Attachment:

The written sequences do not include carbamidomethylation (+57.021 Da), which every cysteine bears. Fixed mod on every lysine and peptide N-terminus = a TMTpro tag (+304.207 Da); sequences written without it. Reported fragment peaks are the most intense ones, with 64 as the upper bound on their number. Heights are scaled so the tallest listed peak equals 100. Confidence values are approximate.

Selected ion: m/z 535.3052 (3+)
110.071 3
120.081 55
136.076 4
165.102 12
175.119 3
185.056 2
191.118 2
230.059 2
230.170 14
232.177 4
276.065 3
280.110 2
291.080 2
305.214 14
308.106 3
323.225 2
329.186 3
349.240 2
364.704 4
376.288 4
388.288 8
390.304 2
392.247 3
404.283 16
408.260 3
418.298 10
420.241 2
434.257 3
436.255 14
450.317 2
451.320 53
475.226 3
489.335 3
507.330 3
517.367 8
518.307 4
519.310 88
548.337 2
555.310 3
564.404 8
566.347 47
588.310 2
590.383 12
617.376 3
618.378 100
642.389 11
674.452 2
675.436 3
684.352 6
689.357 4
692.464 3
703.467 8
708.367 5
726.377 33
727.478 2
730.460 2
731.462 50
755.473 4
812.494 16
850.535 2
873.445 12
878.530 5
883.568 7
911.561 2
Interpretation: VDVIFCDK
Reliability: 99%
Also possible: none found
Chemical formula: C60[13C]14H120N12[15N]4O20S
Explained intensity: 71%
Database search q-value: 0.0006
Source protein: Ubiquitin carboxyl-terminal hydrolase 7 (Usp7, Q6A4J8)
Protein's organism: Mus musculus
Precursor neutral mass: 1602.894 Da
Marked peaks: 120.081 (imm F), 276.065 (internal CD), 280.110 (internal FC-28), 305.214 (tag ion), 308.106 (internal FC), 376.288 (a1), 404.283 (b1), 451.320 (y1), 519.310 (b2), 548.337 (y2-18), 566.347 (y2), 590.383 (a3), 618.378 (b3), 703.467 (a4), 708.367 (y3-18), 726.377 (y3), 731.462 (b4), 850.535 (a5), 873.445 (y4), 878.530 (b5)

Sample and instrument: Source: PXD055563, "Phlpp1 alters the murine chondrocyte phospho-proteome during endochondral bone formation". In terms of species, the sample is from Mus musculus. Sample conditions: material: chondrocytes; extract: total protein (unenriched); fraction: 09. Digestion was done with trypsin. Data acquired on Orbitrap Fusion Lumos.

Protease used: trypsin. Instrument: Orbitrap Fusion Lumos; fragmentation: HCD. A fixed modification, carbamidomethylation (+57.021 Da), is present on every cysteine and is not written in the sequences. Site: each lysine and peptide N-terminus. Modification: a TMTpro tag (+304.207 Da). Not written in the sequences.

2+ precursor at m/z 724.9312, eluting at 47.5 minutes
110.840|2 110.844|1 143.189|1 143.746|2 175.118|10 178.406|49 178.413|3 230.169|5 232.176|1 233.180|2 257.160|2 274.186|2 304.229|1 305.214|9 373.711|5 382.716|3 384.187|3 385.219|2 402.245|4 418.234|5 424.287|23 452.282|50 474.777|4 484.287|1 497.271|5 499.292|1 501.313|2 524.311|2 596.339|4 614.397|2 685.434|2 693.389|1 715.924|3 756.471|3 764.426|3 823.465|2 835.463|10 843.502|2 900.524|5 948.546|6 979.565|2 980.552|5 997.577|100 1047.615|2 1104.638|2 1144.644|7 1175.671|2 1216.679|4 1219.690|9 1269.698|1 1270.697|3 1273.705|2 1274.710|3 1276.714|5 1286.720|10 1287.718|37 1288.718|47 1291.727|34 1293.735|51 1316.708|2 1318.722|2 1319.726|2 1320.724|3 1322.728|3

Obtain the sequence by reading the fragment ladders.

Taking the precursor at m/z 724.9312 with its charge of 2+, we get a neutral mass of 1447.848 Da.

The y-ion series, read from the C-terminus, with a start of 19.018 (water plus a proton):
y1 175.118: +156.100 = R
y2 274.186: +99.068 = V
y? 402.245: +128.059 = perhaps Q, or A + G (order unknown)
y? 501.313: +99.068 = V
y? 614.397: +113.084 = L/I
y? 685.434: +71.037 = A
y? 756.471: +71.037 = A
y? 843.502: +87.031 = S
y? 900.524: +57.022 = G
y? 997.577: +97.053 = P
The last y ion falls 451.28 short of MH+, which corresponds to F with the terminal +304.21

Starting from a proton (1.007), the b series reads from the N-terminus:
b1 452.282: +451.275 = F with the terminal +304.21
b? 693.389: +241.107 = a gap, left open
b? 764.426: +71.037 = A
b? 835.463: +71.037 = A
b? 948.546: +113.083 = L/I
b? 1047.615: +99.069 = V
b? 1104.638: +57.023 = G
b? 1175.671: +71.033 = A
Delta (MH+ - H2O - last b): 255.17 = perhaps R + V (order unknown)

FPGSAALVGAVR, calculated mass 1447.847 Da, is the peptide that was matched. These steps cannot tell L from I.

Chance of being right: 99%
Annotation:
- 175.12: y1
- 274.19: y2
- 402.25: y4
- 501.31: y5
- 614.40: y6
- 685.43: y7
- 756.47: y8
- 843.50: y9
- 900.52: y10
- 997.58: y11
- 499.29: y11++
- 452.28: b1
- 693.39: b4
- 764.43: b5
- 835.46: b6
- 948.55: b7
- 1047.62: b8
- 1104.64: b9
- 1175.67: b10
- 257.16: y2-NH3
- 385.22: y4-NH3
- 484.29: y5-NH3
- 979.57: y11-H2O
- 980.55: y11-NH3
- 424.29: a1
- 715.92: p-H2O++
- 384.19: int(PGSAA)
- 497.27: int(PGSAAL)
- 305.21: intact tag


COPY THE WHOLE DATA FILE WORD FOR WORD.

The written sequences do not include carbamidomethylation (+57.021 Da), which every cysteine bears. Fixed mod on every lysine and peptide N-terminus = a TMTpro tag (+304.207 Da); sequences written without it. Reported fragment peaks are the most intense ones, with 64 as the upper bound on their number. Heights are scaled so the tallest listed peak equals 100. Confidence values are approximate.

Selected ion: m/z 535.3052 (3+)
110.071 3
120.081 55
136.076 4
165.102 12
175.119 3
185.056 2
191.118 2
230.059 2
230.170 14
232.177 4
276.065 3
280.110 2
291.080 2
305.214 14
308.106 3
323.225 2
329.186 3
349.240 2
364.704 4
376.288 4
388.288 8
390.304 2
392.247 3
404.283 16
408.260 3
418.298 10
420.241 2
434.257 3
436.255 14
450.317 2
451.320 53
475.226 3
489.335 3
507.330 3
517.367 8
518.307 4
519.310 88
548.337 2
555.310 3
564.404 8
566.347 47
588.310 2
590.383 12
617.376 3
618.378 100
642.389 11
674.452 2
675.436 3
684.352 6
689.357 4
692.464 3
703.467 8
708.367 5
726.377 33
727.478 2
730.460 2
731.462 50
755.473 4
812.494 16
850.535 2
873.445 12
878.530 5
883.568 7
911.561 2
Interpretation: VDVIFCDK
Reliability: 99%
Also possible: none found
Chemical formula: C60[13C]14H120N12[15N]4O20S
Explained intensity: 71%
Database search q-value: 0.0006
Source protein: Ubiquitin carboxyl-terminal hydrolase 7 (Usp7, Q6A4J8)
Protein's organism: Mus musculus
Precursor neutral mass: 1602.894 Da
Marked peaks: 120.081 (imm F), 276.065 (internal CD), 280.110 (internal FC-28), 305.214 (tag ion), 308.106 (internal FC), 376.288 (a1), 404.283 (b1), 451.320 (y1), 519.310 (b2), 548.337 (y2-18), 566.347 (y2), 590.383 (a3), 618.378 (b3), 703.467 (a4), 708.367 (y3-18), 726.377 (y3), 731.462 (b4), 850.535 (a5), 873.445 (y4), 878.530 (b5)

Sample and instrument: Source: PXD055563, "Phlpp1 alters the murine chondrocyte phospho-proteome during endochondral bone formation". In terms of species, the sample is from Mus musculus. Sample conditions: material: chondrocytes; extract: total protein (unenriched); fraction: 09. Digestion was done with trypsin. Data acquired on Orbitrap Fusion Lumos.

Protease used: trypsin. Instrument: Orbitrap Fusion Lumos; fragmentation: HCD. A fixed modification, carbamidomethylation (+57.021 Da), is present on every cysteine and is not written in the sequences. Site: each lysine and peptide N-terminus. Modification: a TMTpro tag (+304.207 Da). Not written in the sequences.

2+ precursor at m/z 724.9312, eluting at 47.5 minutes
110.840|2 110.844|1 143.189|1 143.746|2 175.118|10 178.406|49 178.413|3 230.169|5 232.176|1 233.180|2 257.160|2 274.186|2 304.229|1 305.214|9 373.711|5 382.716|3 384.187|3 385.219|2 402.245|4 418.234|5 424.287|23 452.282|50 474.777|4 484.287|1 497.271|5 499.292|1 501.313|2 524.311|2 596.339|4 614.397|2 685.434|2 693.389|1 715.924|3 756.471|3 764.426|3 823.465|2 835.463|10 843.502|2 900.524|5 948.546|6 979.565|2 980.552|5 997.577|100 1047.615|2 1104.638|2 1144.644|7 1175.671|2 1216.679|4 1219.690|9 1269.698|1 1270.697|3 1273.705|2 1274.710|3 1276.714|5 1286.720|10 1287.718|37 1288.718|47 1291.727|34 1293.735|51 1316.708|2 1318.722|2 1319.726|2 1320.724|3 1322.728|3

Obtain the sequence by reading the fragment ladders.

Taking the precursor at m/z 724.9312 with its charge of 2+, we get a neutral mass of 1447.848 Da.

The y-ion series, read from the C-terminus, with a start of 19.018 (water plus a proton):
y1 175.118: +156.100 = R
y2 274.186: +99.068 = V
y? 402.245: +128.059 = perhaps Q, or A + G (order unknown)
y? 501.313: +99.068 = V
y? 614.397: +113.084 = L/I
y? 685.434: +71.037 = A
y? 756.471: +71.037 = A
y? 843.502: +87.031 = S
y? 900.524: +57.022 = G
y? 997.577: +97.053 = P
The last y ion falls 451.28 short of MH+, which corresponds to F with the terminal +304.21

Starting from a proton (1.007), the b series reads from the N-terminus:
b1 452.282: +451.275 = F with the terminal +304.21
b? 693.389: +241.107 = a gap, left open
b? 764.426: +71.037 = A
b? 835.463: +71.037 = A
b? 948.546: +113.083 = L/I
b? 1047.615: +99.069 = V
b? 1104.638: +57.023 = G
b? 1175.671: +71.033 = A
Delta (MH+ - H2O - last b): 255.17 = perhaps R + V (order unknown)

FPGSAALVGAVR, calculated mass 1447.847 Da, is the peptide that was matched. These steps cannot tell L from I.

Chance of being right: 99%
Annotation:
- 175.12: y1
- 274.19: y2
- 402.25: y4
- 501.31: y5
- 614.40: y6
- 685.43: y7
- 756.47: y8
- 843.50: y9
- 900.52: y10
- 997.58: y11
- 499.29: y11++
- 452.28: b1
- 693.39: b4
- 764.43: b5
- 835.46: b6
- 948.55: b7
- 1047.62: b8
- 1104.64: b9
- 1175.67: b10
- 257.16: y2-NH3
- 385.22: y4-NH3
- 484.29: y5-NH3
- 979.57: y11-H2O
- 980.55: y11-NH3
- 424.29: a1
- 715.92: p-H2O++
- 384.19: int(PGSAA)
- 497.27: int(PGSAAL)
- 305.21: intact tag